Lyla is a naturally sociable and inquisitive 10-year-old who lives with a neuromuscular condition, severe scoliosis and respiratory issues. She enjoys watching movies, listening to music, playing games, people watching and enjoying the outdoors. Lyla also loves reading all types of books, from educational books about science and space to fictional stories.
Lyla’s family have helped set goals for her with therapists from our Novita team. These include being able to ask and answer questions, make comments and use switches to initiate communication and read more independently. Novita Occupational Therapist, Rebecca Taheny has been working with Lyla to build her awareness of communication and how to interact with others. This includes supporting Lyla to navigate the communication sets, for example which arrows or icons she needs to access to expand a sentence or which icon to press to listen to a book and then turn the page.
One of the tools that Lyla and Rebecca have been using is Clicker software, a program that allows Lyla to engage with literacy and school-based activities at her pace. Using the Clicker software shows that there are different ways to access curriculum in addition to pencils and keyboards that give Lyla the opportunity to explore literacy and communication and develop her skills.
Clicker software assists Lyla to form sentences. For example, with other communication devices, Lyla may have selected the word “sunny” when talking about the weather. Clicker allows Lyla to take this further by prompting her to add the start of a sentence, such as “Today the weather is” and then gives her the option of adding a joining word and perhaps another description so she’s able to put more words together. By the end of this exercise, Lyla has made a full sentence: “Today the weather is sunny and windy.”
Using the Clicker software in this way is helping Lyla to build her awareness around sentence structures, so she can write out what she wants to ask or tell people. For example, Lyla can use Clicker to select “I would like to” and then add “read a book” or “listen to music” – two of her great loves.
Rebecca says that Lyla was a little hesitant the first time that she showed her the Clicker software because it was different to the device that she had previously been using to support her communication. Rebecca looked to identify things that interest Lyla and give her access to them in a way that suits her. Knowing that Lyla loves books, Rebecca selected a Clicker setting which allows her to read books on the laptop. Lyla can control the turning of electronic pages once it finishes reading to her, instead of someone else holding a physical book and turning the pages. Rebecca says “It’s great for Lyla’s development that she can be more independent in engaging with one of her favourite activities. Everyone wants to be able to do things on their own so we look for how we can support our clients to achieve more independence.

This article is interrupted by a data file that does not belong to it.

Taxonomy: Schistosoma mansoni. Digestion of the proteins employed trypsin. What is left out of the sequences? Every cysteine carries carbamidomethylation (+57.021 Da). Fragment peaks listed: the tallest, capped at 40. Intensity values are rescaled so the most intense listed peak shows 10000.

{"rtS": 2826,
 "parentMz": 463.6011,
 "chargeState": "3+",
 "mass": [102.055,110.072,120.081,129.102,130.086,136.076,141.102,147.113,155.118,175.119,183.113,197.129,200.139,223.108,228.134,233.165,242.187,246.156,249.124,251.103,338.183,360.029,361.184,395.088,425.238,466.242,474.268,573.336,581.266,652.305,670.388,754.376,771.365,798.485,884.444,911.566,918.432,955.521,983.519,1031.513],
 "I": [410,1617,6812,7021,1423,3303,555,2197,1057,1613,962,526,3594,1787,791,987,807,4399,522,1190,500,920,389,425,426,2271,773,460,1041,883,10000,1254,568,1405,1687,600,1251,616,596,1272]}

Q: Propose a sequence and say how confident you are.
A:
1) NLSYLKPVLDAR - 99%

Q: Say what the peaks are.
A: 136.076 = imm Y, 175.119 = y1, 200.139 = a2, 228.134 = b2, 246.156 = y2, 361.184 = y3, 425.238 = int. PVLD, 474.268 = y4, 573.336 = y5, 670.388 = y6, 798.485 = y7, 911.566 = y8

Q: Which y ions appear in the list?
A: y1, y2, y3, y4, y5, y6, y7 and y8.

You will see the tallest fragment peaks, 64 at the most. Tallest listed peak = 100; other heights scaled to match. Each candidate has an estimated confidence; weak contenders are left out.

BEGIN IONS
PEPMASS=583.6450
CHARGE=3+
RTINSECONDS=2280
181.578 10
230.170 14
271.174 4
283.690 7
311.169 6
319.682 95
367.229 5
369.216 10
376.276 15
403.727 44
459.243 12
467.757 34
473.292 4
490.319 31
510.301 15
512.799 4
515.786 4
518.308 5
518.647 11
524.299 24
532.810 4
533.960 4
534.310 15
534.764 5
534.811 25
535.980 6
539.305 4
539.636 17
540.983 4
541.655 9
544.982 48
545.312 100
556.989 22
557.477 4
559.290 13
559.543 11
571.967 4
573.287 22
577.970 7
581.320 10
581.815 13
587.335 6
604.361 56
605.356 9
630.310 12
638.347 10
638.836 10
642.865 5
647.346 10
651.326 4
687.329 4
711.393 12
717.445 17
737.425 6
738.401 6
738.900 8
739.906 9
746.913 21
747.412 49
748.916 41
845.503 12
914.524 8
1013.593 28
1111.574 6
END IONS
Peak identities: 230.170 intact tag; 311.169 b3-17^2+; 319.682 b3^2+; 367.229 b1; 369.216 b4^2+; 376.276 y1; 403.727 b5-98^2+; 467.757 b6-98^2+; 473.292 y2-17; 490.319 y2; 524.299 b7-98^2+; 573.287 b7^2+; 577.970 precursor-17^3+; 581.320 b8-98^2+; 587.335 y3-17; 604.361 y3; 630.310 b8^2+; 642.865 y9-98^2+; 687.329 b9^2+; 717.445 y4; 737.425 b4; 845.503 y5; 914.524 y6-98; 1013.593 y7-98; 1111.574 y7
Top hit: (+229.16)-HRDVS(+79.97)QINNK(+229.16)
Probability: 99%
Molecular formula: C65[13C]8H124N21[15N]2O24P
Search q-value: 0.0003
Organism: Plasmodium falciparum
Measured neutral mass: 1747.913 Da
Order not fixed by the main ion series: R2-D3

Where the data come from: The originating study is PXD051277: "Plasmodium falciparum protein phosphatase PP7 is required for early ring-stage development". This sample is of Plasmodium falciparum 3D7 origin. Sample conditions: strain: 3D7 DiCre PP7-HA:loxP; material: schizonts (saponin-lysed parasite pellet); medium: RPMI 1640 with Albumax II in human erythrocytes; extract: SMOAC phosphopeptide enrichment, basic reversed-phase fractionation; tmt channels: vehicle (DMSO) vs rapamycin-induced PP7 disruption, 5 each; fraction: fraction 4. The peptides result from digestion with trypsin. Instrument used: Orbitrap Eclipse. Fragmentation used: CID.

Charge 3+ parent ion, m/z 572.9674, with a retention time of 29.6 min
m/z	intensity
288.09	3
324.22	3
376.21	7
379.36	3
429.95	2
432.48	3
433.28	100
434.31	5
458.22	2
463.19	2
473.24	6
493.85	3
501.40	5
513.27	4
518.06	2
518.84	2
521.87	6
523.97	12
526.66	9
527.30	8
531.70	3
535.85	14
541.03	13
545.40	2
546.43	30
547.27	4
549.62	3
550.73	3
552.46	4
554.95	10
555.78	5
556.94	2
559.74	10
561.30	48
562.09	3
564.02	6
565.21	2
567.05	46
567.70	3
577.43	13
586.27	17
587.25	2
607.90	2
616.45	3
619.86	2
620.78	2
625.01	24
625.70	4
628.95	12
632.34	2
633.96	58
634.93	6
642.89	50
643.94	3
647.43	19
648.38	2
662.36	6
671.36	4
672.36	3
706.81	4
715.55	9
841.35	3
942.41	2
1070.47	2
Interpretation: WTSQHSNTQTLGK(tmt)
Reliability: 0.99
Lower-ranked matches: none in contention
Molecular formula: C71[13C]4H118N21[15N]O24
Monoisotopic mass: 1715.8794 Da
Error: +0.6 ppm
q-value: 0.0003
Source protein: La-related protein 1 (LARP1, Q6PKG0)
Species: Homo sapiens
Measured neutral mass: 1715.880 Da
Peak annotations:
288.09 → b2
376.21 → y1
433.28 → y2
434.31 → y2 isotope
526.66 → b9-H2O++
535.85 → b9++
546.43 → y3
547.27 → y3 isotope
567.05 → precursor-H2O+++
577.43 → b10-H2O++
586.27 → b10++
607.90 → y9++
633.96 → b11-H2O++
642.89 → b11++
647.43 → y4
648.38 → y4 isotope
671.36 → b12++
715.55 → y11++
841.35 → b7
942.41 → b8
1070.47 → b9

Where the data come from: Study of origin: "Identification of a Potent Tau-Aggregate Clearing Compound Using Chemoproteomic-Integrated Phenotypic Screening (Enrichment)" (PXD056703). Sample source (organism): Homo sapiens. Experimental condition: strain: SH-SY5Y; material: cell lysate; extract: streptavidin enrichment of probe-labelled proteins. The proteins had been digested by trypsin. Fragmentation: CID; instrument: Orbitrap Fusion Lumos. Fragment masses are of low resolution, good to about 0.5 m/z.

Clicker shows our clients it’s not just a pencil that can be used to explore literacy or communicate, there are other programs we can use to give them the same opportunities as peers who may be able to use a pencil. Our friends who have different ways of accessing communication can then have the same opportunities to develop their skills.”
Lyla uses two switches to activate her device – one to move around the software and the other to make a selection. Her right hand controls the right switch to make the selection and her left hand uses the left switch to enter the selection. In the early stages of Lyla using the Clicker software, Rebecca modelled how they could put a sentence together using Lyla’s interest in music and books. This demonstrated to Lyla that she can use the Clicker software to tell people about the things she likes. Lyla’s confidence has built from there and Rebecca says “I’m so proud that Lyla has given the Clicker software a go and she keeps making little steps to build her literacy and communication skills and independence. Lyla’s speech therapist, Nicole and I want to explore this more with Lyla to extend her further.”
Lyla’s mum, Jessica is thrilled that Lyla is able to engage in longer conversations with her family, friends and teachers, saying “It’s important for Lyla to be able to communicate with her community so they truly understand her and her fantastic personality. She really is such a pleasure to be around!”
About Augmentative and Alternative Communication (ACC)
Both adults and kids who do not have sufficient speech to communicate, have access to a specialised area of assistive technology called augmentative and alternative communication (AAC).
AAC such as Clicker software and switches have changed everything for Lyla. The Clicker technology has supported her to develop her understanding of literacy and communication and the switches have helped her to access it.
At NovitaTech, we design the best possible communication system for our clients and their families to support them in communicating to their full potential.More about Augmentative and Alternative Communication